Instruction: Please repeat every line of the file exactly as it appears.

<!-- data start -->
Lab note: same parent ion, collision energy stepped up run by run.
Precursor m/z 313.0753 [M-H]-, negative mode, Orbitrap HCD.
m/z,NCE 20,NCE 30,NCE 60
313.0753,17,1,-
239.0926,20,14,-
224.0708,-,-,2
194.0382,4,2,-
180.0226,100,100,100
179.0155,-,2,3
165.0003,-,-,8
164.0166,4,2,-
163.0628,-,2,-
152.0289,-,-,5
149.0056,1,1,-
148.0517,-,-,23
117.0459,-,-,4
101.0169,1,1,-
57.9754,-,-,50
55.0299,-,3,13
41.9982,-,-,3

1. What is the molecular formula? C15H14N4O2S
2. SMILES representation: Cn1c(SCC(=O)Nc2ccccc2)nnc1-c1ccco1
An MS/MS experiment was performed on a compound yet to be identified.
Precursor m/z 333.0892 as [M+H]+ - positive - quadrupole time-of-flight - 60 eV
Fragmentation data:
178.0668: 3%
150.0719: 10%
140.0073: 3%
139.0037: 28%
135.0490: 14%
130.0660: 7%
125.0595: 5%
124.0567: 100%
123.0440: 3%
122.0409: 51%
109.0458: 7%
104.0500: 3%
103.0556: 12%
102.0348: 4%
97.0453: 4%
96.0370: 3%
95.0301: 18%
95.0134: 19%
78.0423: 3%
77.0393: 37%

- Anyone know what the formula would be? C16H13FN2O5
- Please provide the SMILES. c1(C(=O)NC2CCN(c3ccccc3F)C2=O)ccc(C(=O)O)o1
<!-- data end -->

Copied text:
Lab note: same parent ion, collision energy stepped up run by run.
Precursor m/z 313.0753 [M-H]-, negative mode, Orbitrap HCD.
m/z,NCE 20,NCE 30,NCE 60
313.0753,17,1,-
239.0926,20,14,-
224.0708,-,-,2
194.0382,4,2,-
180.0226,100,100,100
179.0155,-,2,3
165.0003,-,-,8
164.0166,4,2,-
163.0628,-,2,-
152.0289,-,-,5
149.0056,1,1,-
148.0517,-,-,23
117.0459,-,-,4
101.0169,1,1,-
57.9754,-,-,50
55.0299,-,3,13
41.9982,-,-,3

1. What is the molecular formula? C15H14N4O2S
2. SMILES representation: Cn1c(SCC(=O)Nc2ccccc2)nnc1-c1ccco1
An MS/MS experiment was performed on a compound yet to be identified.
Precursor m/z 333.0892 as [M+H]+ - positive - quadrupole time-of-flight - 60 eV
Fragmentation data:
178.0668: 3%
150.0719: 10%
140.0073: 3%
139.0037: 28%
135.0490: 14%
130.0660: 7%
125.0595: 5%
124.0567: 100%
123.0440: 3%
122.0409: 51%
109.0458: 7%
104.0500: 3%
103.0556: 12%
102.0348: 4%
97.0453: 4%
96.0370: 3%
95.0301: 18%
95.0134: 19%
78.0423: 3%
77.0393: 37%

- Anyone know what the formula would be? C16H13FN2O5
- Please provide the SMILES. c1(C(=O)NC2CCN(c3ccccc3F)C2=O)ccc(C(=O)O)o1